Model Predictive Control in Flight Control Design : Stability and Reference Tracking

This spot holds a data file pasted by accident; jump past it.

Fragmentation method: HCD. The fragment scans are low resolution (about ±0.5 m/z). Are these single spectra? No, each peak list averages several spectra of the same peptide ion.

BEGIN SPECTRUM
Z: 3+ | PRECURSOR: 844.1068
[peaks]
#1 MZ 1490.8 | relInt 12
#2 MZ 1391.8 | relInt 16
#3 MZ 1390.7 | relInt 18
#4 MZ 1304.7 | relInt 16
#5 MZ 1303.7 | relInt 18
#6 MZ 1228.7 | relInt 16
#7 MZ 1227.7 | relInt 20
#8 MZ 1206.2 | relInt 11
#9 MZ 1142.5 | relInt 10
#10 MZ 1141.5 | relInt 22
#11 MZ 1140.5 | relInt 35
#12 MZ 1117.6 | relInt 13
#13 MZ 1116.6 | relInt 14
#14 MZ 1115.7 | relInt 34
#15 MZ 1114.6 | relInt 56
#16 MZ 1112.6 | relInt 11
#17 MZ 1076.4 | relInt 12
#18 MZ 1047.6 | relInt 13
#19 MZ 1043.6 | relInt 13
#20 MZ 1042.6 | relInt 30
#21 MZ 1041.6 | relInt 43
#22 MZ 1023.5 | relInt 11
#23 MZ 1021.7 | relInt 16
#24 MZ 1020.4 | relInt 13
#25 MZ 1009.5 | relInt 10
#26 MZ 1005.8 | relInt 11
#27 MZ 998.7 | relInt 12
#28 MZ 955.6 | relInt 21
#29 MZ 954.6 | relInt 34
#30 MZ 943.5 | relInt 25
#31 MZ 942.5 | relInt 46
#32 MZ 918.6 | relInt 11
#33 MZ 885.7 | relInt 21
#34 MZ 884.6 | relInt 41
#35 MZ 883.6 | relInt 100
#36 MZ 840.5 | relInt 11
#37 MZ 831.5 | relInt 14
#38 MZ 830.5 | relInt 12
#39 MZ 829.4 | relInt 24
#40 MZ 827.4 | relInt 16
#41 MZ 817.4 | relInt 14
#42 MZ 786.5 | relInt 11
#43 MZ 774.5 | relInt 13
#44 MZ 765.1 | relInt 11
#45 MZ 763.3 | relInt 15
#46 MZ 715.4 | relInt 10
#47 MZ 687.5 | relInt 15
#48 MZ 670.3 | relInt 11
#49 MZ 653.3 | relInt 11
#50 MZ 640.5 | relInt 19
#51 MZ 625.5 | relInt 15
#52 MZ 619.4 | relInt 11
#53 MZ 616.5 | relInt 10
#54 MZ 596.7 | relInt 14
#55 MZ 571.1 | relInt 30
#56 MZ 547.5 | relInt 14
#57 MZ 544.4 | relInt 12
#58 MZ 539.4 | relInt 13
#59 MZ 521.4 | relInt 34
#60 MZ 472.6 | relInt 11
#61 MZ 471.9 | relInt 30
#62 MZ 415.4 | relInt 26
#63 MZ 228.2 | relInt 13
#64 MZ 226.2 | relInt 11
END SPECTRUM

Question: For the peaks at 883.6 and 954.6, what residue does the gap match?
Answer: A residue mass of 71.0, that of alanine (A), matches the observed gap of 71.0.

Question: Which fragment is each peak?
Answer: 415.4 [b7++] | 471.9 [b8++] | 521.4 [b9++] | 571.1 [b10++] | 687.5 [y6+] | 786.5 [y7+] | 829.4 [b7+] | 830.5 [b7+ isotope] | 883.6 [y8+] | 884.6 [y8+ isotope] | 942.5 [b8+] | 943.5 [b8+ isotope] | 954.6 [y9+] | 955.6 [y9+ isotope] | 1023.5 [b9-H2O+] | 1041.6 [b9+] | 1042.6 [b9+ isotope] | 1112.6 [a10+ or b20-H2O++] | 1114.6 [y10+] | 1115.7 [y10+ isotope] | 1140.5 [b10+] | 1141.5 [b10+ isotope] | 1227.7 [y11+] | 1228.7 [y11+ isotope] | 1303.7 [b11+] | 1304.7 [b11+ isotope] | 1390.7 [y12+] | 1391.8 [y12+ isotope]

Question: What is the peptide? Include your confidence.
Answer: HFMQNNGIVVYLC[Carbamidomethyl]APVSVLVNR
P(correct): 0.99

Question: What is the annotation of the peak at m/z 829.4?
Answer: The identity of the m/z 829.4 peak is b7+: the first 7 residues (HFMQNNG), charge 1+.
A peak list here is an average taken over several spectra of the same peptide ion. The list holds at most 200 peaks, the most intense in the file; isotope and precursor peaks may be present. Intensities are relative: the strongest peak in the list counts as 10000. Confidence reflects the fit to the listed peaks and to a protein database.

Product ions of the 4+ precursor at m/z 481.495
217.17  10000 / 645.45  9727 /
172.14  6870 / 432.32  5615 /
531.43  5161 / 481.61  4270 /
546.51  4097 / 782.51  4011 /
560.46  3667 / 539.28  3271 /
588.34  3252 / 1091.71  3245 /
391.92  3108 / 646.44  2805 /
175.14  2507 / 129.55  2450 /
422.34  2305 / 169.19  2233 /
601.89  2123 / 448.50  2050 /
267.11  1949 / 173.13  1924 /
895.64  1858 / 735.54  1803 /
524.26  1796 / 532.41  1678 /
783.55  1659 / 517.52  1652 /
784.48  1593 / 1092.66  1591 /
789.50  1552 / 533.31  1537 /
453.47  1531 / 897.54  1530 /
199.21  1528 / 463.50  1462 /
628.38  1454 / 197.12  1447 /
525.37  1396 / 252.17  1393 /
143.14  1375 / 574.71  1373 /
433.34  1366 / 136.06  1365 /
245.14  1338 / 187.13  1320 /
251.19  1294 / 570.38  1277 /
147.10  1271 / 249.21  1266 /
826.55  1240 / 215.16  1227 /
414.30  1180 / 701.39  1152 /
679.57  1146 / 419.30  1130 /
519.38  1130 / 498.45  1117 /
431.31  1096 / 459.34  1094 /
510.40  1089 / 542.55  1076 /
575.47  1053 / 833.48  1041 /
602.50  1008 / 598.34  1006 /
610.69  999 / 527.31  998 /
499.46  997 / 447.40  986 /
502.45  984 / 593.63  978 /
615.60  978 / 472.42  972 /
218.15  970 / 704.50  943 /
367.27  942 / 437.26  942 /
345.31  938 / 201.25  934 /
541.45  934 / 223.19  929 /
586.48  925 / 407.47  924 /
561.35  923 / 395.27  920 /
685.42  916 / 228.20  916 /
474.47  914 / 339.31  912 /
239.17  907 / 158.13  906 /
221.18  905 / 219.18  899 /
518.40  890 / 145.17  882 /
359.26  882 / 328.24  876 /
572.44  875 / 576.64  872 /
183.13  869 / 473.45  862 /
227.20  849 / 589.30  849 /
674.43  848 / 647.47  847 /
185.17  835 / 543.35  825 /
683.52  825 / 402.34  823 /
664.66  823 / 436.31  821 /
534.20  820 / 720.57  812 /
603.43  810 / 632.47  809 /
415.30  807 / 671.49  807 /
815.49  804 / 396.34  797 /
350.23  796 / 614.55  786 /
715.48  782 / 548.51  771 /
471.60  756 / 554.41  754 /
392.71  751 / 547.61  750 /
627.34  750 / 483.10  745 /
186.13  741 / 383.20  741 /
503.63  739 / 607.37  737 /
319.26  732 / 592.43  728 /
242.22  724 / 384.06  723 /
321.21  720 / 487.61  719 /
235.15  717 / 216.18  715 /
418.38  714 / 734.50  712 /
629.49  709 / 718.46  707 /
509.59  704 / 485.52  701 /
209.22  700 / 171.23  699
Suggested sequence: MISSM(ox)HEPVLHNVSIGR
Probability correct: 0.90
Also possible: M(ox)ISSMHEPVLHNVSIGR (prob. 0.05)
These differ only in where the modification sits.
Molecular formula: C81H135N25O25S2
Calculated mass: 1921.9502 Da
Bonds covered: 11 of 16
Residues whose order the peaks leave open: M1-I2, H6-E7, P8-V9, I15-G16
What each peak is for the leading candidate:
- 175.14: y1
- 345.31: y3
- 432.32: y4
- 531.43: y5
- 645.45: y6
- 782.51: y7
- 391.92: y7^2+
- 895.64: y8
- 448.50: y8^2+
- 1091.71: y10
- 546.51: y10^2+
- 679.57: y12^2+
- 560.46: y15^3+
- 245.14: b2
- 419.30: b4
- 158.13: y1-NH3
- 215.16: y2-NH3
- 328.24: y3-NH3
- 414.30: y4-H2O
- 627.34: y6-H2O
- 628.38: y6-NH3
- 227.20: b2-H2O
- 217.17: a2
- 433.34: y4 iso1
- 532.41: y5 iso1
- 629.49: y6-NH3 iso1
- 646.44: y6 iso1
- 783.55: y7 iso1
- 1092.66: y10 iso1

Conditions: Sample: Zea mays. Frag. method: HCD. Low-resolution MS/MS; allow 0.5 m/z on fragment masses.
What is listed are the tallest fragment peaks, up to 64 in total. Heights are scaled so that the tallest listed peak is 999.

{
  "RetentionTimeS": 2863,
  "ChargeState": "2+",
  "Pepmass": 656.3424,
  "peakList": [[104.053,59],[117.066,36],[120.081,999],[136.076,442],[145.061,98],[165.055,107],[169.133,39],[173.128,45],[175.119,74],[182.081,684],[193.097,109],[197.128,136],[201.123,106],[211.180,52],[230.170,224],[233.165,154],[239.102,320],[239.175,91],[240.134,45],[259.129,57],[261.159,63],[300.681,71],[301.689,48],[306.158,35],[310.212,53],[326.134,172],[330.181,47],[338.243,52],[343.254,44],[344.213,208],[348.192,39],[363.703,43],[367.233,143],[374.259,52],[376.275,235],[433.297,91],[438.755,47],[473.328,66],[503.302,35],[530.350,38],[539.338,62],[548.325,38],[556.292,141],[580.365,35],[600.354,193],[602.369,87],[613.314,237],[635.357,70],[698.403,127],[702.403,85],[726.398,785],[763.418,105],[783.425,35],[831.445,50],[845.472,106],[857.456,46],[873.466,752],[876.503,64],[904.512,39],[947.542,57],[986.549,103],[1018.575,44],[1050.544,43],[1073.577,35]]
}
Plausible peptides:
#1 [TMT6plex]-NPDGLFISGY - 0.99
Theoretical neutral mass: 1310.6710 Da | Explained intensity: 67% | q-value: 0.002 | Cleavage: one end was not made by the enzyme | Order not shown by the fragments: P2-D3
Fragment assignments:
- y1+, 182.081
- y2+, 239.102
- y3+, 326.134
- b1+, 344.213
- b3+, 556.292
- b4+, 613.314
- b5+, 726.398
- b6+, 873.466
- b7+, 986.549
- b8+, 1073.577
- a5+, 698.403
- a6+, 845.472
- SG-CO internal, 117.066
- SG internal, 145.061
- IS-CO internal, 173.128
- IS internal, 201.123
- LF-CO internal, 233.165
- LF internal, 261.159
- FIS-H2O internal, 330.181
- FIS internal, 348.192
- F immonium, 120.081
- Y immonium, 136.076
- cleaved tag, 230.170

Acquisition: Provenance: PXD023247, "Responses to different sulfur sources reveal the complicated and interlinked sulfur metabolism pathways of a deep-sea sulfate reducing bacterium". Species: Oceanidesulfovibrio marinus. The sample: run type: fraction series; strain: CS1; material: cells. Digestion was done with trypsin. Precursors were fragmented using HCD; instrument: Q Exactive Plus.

Abstract: Aircraft are dynamic systems that naturally contain a variety of constraints and nonlinearities such as, e.g., maximum permissible load factor, angle of attack and control surface deflections. Taking these limitations into account in the design of control systems are becoming increasingly important as the performance and complexity of the controlled systems is constantly increasing. It is especially important in the design of control systems for fighter aircraft. These require maximum control performance in order to have the upper hand in a dogfight or when they have to outmaneuver an enemy missile. Therefore pilots often maneuver the aircraft very close to the limit of what it is capable of, and an automatic system (called flight envelope protection system) against violating the restrictions is a necessity.In other application areas, nonlinear optimal control methods have been successfully used to solve this but in the aeronautical industry, these methods have not yet been established. One of the more popular methods that are well suited to handle constraints is Model Predictive Control (MPC) and it is used extensively in areas such as the process industry and the refinery industry. Model predictive control means in practice that the control system iteratively solves an advanced optimization problem based on a prediction of the aircraft's future movements in order to calculate the optimal control signal. The aircraft's operating limitations will then be constraints in the optimization problem.In this thesis, we explore model predictive control and derive two fast, low complexity algorithms, one for guaranteed stability and feasibility of nonlinear systems and one for reference tracking for linear systems. In reference tracking model predictive control for linear systems we build on the dual mode formulation of MPC and our goal is to make minimal changes to this framework, in order to develop a reference tracking algorithm with guaranteed stability and low complexity suitable for implementation in real time safety critical systems.To reduce the computational burden of nonlinear model predictive control several methods to approximate the nonlinear constraints have been proposed in the literature, many working in an ad hoc fashion, resulting in conservatism, or worse, inability to guarantee recursive feasibility. Also several methods work in an iterative manner which can be quit time consuming making them inappropriate for fast real time applications. In this thesis we propose a method to handle the nonlinear constraints, using a set of dynamically generated local inner polytopic approximations. The main benefits of the proposed method is that while computationally cheap it still can guarantee recursive feasibility and convergence.